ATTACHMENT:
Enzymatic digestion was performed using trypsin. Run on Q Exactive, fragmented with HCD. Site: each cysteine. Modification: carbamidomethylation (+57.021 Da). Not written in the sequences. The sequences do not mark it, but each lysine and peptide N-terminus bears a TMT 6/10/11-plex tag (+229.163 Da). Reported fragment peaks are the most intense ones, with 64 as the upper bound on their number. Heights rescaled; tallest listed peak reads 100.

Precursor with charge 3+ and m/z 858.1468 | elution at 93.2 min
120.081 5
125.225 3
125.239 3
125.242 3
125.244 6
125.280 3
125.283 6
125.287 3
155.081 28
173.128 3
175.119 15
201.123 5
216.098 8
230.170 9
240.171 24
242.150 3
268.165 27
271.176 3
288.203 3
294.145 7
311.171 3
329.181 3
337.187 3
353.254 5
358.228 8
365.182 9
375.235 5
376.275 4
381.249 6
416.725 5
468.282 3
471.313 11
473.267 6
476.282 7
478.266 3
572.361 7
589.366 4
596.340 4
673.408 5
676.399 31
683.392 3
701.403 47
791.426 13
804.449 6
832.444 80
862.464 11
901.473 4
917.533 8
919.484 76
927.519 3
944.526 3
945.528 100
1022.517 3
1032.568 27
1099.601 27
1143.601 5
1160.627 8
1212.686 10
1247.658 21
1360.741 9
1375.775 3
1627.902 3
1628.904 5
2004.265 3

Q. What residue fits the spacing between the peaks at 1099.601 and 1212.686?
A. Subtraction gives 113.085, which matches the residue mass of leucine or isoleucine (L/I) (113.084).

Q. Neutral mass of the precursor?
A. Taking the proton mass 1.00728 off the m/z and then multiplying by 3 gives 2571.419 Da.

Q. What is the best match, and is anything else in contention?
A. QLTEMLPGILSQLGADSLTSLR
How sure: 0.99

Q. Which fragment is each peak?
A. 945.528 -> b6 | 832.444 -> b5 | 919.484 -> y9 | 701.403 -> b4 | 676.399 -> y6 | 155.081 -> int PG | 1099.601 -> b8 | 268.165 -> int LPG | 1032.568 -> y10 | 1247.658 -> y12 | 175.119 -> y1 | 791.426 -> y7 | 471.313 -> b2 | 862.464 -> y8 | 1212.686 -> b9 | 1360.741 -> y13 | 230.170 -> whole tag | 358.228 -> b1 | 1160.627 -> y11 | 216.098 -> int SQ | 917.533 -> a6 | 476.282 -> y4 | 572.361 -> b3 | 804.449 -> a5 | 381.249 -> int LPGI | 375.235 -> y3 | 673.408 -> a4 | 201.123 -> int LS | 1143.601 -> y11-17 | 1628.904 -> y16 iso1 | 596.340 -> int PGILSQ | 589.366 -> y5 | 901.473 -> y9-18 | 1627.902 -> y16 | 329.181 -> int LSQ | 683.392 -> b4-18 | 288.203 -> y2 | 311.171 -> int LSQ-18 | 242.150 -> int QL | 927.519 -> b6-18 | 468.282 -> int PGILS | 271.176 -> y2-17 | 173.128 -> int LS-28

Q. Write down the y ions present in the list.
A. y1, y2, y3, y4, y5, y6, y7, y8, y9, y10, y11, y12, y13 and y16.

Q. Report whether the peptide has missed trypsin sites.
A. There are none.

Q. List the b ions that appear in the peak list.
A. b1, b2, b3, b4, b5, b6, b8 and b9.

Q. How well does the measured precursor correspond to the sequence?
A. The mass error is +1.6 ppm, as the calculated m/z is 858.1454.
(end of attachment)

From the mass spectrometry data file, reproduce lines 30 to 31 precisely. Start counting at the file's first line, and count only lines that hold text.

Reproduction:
376.275 4
381.249 6